KENT -- A bipartisan approach may be the only viable avenue toward consensus on healthcare reform, as the crafting of the GOP's Senate bill is "even worse than how the Affordable Care Act evolved," says U.S. Congressman Dave Joyce (R, OH-14).

"The Republican version is just that -- a Republican version," said Joyce, who sits on the House Appropriations Committee. Joyce voted against the House version of the healthcare bill in May.

"The ACA is going to fail ... it's set up to fail," he said. "But the House bill was too partisan. Speaker [Paul] Ryan has some good policies, but I told him, 'Your policies are not good for my district.' There was nothing in the House bill, and there is nothing in this Senate bill, that is going to bring down the cost of healthcare."

Joyce, who maintains a satellite office in Twinsburg Government Center, talked healthcare reform, protection of the Great Lakes, military preparedness and Veterans Affairs during a July 5 visit to GateHouse Media's Kent office, meeting with several editors for about an hour.

All issues could benefit from improved political discourse, which has reached a "vitriolic" level nationwide, Joyce said.

"I do know there's a level of frustration out there," he said. "But we need to work together. [President Donald Trump] has gotten into this tug-of-war with the national media. Now we're six months into his presidency ... and infrastructure improvements, tax changes and healthcare law are not getting covered. They are dealing with the Tweet du Jour ... and [Trump's tweets] certainly don't help."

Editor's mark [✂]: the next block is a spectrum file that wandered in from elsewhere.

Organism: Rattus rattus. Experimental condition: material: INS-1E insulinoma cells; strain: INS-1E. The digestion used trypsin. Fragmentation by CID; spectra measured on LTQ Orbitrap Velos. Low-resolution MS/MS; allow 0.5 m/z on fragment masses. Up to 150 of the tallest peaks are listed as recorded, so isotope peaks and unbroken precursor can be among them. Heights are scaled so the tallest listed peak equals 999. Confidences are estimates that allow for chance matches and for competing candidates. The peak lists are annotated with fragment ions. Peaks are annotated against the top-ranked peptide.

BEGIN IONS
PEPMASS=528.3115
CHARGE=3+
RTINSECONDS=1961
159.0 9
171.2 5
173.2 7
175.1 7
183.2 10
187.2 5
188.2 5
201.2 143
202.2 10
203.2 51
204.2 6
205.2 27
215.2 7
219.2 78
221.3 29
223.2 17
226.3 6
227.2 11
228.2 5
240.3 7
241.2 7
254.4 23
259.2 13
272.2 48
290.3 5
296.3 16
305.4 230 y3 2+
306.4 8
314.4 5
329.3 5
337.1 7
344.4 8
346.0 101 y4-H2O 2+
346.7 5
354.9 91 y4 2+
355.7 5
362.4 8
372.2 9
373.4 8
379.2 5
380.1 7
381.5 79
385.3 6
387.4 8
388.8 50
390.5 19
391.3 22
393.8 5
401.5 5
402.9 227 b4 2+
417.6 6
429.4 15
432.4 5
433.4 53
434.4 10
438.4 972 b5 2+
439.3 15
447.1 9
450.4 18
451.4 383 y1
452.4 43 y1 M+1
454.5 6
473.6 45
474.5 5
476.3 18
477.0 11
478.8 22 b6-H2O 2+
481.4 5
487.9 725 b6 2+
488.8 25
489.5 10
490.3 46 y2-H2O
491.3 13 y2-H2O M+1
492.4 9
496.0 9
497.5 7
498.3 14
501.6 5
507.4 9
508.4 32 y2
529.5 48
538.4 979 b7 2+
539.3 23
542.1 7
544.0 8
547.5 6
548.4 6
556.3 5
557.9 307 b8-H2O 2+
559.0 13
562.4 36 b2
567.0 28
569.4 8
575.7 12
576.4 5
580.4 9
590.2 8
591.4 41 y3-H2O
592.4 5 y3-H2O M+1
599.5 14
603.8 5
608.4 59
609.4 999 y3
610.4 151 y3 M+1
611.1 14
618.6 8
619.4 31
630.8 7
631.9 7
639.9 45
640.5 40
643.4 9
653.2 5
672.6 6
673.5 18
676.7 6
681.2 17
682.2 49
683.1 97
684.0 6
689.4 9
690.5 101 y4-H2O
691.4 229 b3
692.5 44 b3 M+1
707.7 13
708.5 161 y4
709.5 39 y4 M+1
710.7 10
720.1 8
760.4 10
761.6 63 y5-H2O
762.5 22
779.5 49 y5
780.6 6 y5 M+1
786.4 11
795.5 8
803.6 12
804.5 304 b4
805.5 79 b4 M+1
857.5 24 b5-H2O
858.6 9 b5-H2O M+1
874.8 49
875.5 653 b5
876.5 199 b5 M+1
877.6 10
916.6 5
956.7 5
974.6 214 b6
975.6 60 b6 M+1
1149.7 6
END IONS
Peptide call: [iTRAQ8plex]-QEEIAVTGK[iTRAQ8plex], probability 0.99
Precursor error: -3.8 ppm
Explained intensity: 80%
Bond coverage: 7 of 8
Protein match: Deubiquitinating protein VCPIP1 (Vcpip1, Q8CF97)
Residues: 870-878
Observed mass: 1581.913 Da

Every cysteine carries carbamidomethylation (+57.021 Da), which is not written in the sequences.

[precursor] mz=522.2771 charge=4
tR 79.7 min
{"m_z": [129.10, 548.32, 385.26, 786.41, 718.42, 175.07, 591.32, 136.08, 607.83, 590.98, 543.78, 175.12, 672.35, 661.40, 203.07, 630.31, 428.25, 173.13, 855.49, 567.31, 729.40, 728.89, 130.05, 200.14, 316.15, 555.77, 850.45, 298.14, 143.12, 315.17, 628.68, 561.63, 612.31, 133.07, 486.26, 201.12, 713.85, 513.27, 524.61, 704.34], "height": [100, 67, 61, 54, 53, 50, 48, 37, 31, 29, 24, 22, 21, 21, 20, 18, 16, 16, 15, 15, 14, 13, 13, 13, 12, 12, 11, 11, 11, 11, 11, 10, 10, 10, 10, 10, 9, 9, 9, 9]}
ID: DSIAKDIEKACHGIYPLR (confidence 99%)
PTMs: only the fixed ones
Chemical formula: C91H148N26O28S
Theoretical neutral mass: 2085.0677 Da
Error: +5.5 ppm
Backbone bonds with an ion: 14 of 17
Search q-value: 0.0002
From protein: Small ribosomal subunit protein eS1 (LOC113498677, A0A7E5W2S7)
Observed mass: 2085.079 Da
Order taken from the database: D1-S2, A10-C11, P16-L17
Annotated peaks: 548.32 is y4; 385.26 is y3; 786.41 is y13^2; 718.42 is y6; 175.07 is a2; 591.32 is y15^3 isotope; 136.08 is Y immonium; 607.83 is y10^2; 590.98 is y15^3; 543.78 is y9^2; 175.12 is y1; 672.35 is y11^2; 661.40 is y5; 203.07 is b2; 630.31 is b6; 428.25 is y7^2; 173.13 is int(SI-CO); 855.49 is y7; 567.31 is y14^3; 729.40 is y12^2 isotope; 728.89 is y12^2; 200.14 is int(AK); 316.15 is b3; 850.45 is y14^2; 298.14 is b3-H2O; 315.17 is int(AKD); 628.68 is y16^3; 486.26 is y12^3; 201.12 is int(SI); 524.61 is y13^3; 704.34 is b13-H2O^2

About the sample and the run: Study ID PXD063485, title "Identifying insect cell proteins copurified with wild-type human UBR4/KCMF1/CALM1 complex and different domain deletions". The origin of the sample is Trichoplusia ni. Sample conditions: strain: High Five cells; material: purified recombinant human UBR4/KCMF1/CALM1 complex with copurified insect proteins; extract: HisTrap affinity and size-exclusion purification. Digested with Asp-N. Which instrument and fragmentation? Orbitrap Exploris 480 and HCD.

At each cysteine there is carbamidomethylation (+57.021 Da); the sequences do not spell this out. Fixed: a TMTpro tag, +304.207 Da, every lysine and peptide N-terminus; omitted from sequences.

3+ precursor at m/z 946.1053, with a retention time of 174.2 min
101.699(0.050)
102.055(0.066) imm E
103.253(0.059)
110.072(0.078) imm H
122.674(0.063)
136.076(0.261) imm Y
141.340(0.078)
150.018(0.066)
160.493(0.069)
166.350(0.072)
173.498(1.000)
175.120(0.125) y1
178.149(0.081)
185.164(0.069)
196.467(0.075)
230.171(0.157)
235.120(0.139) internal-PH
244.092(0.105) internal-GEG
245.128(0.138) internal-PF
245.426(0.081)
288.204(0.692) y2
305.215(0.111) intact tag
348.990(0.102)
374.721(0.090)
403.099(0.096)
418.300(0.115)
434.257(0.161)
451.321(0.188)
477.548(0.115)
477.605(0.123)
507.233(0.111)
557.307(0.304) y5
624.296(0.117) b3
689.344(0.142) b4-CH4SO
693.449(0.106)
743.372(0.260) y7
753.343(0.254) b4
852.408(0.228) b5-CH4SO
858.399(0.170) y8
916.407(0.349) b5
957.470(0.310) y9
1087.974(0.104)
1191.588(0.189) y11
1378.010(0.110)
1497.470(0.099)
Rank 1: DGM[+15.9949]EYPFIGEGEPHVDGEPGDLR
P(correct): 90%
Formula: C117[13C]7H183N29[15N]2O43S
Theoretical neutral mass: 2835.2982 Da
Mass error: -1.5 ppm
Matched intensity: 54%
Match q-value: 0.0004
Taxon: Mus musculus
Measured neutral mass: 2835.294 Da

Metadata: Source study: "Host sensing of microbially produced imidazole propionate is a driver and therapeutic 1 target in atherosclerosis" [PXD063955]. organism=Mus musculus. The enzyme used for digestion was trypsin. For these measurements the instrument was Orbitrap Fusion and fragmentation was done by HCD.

In further reference to the president's tweets, Joyce encouraged a more influential role for Vice President Mike Pence.

"I'd tell the president to put the phone down, go golfing and stay out of there. Let Pence run the show," Joyce said.

Throughout meetings on the House healthcare bill, Joyce said he suggested public hearings with [Cleveland Clinic president and CEO] Dr. Toby Cosgrove and other health professionals to help design a plan that reduced costs. But such hearings with experts never came to fruition, and much of the Senate version was then designed behind closed doors in GOP-only meetings.

"All we're doing is shifting premiums," Joyce said. "We need to set a course ... and find something that's good for all Americans."

See the July 9 edition of the Cuyahoga Falls News-Press for the complete story.